Harlem’s Pastor Manning pulls no punches with his sermons on Lenox Avenue and 123rd Street. Continue Reading →
Today on WNYC’s The Brian Lehrer Show, Monique Morris, the co-founder of the National Black Women’s Justice Institute and the author of Black Stats: African Americans by the Number in the Twenty-First Century and Dr. Khalil Gibran Muhammad, director of the Schomburg Center for Research in Black Culture, joined host Brian Lehrer to discuss the conditions of Black America by looking at statistics. Continue Reading →
The race for Rep. Charles Rangel’s congressional seat heated up Sunday as a second Harlem preacher threw his hat in the ring. Continue Reading →
Showcasing the Beauty, Richness, and Diversity of African Culture. 54 Countries. One Continent and the African Diaspora, the 6th Region of the African Union. Continue Reading →
By Walter Rutledge
“A man can teach a boy how to be a man, but a woman can teach him how to be a gentle- man” BBRAXTON- She knows him. This is the mantra of BBRAXTON Harlem’s premiere gentlemen’s grooming parlor. Located at 1400 Fifth Avenue at 116 Street the parlor offers a fresh approach to the traditional men’s barbershop. The Grooming parlor will officially celebrate it’s reopening with a relaunch party tonight.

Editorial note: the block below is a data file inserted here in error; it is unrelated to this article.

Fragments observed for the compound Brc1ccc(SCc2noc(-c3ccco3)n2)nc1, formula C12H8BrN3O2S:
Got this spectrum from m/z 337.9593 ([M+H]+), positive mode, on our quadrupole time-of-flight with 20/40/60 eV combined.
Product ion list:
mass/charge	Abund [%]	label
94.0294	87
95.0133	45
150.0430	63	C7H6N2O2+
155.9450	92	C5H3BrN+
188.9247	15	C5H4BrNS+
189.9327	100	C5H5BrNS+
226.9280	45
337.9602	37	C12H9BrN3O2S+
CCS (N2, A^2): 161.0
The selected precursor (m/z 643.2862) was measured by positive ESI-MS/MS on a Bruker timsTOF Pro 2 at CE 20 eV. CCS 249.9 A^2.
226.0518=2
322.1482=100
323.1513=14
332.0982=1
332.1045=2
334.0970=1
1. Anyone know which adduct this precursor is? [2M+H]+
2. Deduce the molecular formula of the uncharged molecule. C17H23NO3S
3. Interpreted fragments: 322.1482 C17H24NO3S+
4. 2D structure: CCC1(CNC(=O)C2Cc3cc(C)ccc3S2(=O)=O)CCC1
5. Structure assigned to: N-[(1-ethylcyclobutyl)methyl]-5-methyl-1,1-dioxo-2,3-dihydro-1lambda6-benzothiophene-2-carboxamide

Considered one of the last bastions of male supremacy the barbershop has long played a major role in male bonding. BBRAXTON has taken that concept and given it the flare and élan synonymous with owner, Broadway diva Brenda Braxton. The result is a welcoming and relaxed environment, worthy of the 21st century man. Continue Reading →
LiveSteez research shows that Black churches, in aggregate, have collected more than $420 billion in tithes and donations since 1980. With a Senate investigation into the finances of several mega churches underway, the “Prosperity Movement” has been the target of mounting criticism from inside and outside the Black Church. Specifically, the affluent ministries of The Reverend Creflo Dollar, Bishop Eddie Long and others have drawn the attention – and ire – of some clergy and laypeople alike.